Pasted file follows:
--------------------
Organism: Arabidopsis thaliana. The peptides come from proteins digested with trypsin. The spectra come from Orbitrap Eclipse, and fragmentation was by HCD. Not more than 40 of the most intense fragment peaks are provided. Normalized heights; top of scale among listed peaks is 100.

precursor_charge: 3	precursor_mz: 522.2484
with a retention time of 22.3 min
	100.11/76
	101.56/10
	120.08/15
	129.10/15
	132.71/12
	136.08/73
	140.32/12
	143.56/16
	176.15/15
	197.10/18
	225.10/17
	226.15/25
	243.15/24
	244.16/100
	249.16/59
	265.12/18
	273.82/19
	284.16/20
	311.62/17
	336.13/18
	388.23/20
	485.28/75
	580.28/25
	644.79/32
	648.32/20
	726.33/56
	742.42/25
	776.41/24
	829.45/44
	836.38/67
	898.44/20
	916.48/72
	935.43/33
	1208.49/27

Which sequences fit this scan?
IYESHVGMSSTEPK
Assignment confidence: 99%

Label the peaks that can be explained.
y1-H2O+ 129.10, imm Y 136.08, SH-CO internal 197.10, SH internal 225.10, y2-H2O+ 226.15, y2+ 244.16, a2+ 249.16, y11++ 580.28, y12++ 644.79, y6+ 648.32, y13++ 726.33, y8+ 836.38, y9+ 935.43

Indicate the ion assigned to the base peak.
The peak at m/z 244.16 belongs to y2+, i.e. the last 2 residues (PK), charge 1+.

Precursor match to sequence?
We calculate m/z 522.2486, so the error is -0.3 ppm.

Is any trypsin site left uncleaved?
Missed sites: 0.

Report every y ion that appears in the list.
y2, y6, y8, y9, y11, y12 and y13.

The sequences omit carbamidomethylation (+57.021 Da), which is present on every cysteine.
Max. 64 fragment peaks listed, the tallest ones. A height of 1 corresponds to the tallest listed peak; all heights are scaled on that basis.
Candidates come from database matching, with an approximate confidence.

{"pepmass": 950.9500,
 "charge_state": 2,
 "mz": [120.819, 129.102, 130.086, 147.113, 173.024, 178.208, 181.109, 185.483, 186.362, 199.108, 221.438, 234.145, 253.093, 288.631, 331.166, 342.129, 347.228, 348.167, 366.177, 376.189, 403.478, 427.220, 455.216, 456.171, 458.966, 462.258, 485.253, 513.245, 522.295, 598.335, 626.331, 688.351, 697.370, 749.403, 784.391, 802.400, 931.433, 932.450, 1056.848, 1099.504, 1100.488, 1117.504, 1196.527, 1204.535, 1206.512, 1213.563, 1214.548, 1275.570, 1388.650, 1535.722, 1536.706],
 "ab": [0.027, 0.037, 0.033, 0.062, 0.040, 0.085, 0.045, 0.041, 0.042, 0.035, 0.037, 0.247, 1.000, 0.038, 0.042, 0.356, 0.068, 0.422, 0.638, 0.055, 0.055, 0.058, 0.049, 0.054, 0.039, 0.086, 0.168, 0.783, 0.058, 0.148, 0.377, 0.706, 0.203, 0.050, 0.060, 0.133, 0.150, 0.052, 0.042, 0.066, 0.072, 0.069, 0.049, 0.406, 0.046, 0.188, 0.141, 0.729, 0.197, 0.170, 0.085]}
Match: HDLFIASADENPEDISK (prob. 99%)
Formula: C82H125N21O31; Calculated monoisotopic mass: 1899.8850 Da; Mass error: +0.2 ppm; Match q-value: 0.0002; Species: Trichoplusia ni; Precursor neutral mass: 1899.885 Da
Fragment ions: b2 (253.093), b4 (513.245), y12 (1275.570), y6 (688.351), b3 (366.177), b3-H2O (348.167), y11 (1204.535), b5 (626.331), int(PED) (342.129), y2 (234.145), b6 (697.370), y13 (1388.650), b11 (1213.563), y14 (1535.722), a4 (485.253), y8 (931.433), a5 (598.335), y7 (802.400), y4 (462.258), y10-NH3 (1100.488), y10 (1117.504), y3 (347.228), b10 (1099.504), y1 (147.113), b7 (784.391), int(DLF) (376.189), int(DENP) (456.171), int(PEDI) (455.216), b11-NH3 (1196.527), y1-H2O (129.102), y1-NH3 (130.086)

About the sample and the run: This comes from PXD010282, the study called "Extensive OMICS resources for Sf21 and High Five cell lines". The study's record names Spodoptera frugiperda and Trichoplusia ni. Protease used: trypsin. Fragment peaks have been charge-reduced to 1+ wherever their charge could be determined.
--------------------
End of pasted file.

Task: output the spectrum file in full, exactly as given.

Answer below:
Organism: Arabidopsis thaliana. The peptides come from proteins digested with trypsin. The spectra come from Orbitrap Eclipse, and fragmentation was by HCD. Not more than 40 of the most intense fragment peaks are provided. Normalized heights; top of scale among listed peaks is 100.

precursor_charge: 3	precursor_mz: 522.2484
with a retention time of 22.3 min
	100.11/76
	101.56/10
	120.08/15
	129.10/15
	132.71/12
	136.08/73
	140.32/12
	143.56/16
	176.15/15
	197.10/18
	225.10/17
	226.15/25
	243.15/24
	244.16/100
	249.16/59
	265.12/18
	273.82/19
	284.16/20
	311.62/17
	336.13/18
	388.23/20
	485.28/75
	580.28/25
	644.79/32
	648.32/20
	726.33/56
	742.42/25
	776.41/24
	829.45/44
	836.38/67
	898.44/20
	916.48/72
	935.43/33
	1208.49/27

Which sequences fit this scan?
IYESHVGMSSTEPK
Assignment confidence: 99%

Label the peaks that can be explained.
y1-H2O+ 129.10, imm Y 136.08, SH-CO internal 197.10, SH internal 225.10, y2-H2O+ 226.15, y2+ 244.16, a2+ 249.16, y11++ 580.28, y12++ 644.79, y6+ 648.32, y13++ 726.33, y8+ 836.38, y9+ 935.43

Indicate the ion assigned to the base peak.
The peak at m/z 244.16 belongs to y2+, i.e. the last 2 residues (PK), charge 1+.

Precursor match to sequence?
We calculate m/z 522.2486, so the error is -0.3 ppm.

Is any trypsin site left uncleaved?
Missed sites: 0.

Report every y ion that appears in the list.
y2, y6, y8, y9, y11, y12 and y13.

The sequences omit carbamidomethylation (+57.021 Da), which is present on every cysteine.
Max. 64 fragment peaks listed, the tallest ones. A height of 1 corresponds to the tallest listed peak; all heights are scaled on that basis.
Candidates come from database matching, with an approximate confidence.

{"pepmass": 950.9500,
 "charge_state": 2,
 "mz": [120.819, 129.102, 130.086, 147.113, 173.024, 178.208, 181.109, 185.483, 186.362, 199.108, 221.438, 234.145, 253.093, 288.631, 331.166, 342.129, 347.228, 348.167, 366.177, 376.189, 403.478, 427.220, 455.216, 456.171, 458.966, 462.258, 485.253, 513.245, 522.295, 598.335, 626.331, 688.351, 697.370, 749.403, 784.391, 802.400, 931.433, 932.450, 1056.848, 1099.504, 1100.488, 1117.504, 1196.527, 1204.535, 1206.512, 1213.563, 1214.548, 1275.570, 1388.650, 1535.722, 1536.706],
 "ab": [0.027, 0.037, 0.033, 0.062, 0.040, 0.085, 0.045, 0.041, 0.042, 0.035, 0.037, 0.247, 1.000, 0.038, 0.042, 0.356, 0.068, 0.422, 0.638, 0.055, 0.055, 0.058, 0.049, 0.054, 0.039, 0.086, 0.168, 0.783, 0.058, 0.148, 0.377, 0.706, 0.203, 0.050, 0.060, 0.133, 0.150, 0.052, 0.042, 0.066, 0.072, 0.069, 0.049, 0.406, 0.046, 0.188, 0.141, 0.729, 0.197, 0.170, 0.085]}
Match: HDLFIASADENPEDISK (prob. 99%)
Formula: C82H125N21O31; Calculated monoisotopic mass: 1899.8850 Da; Mass error: +0.2 ppm; Match q-value: 0.0002; Species: Trichoplusia ni; Precursor neutral mass: 1899.885 Da
Fragment ions: b2 (253.093), b4 (513.245), y12 (1275.570), y6 (688.351), b3 (366.177), b3-H2O (348.167), y11 (1204.535), b5 (626.331), int(PED) (342.129), y2 (234.145), b6 (697.370), y13 (1388.650), b11 (1213.563), y14 (1535.722), a4 (485.253), y8 (931.433), a5 (598.335), y7 (802.400), y4 (462.258), y10-NH3 (1100.488), y10 (1117.504), y3 (347.228), b10 (1099.504), y1 (147.113), b7 (784.391), int(DLF) (376.189), int(DENP) (456.171), int(PEDI) (455.216), b11-NH3 (1196.527), y1-H2O (129.102), y1-NH3 (130.086)

About the sample and the run: This comes from PXD010282, the study called "Extensive OMICS resources for Sf21 and High Five cell lines". The study's record names Spodoptera frugiperda and Trichoplusia ni. Protease used: trypsin. Fragment peaks have been charge-reduced to 1+ wherever their charge could be determined.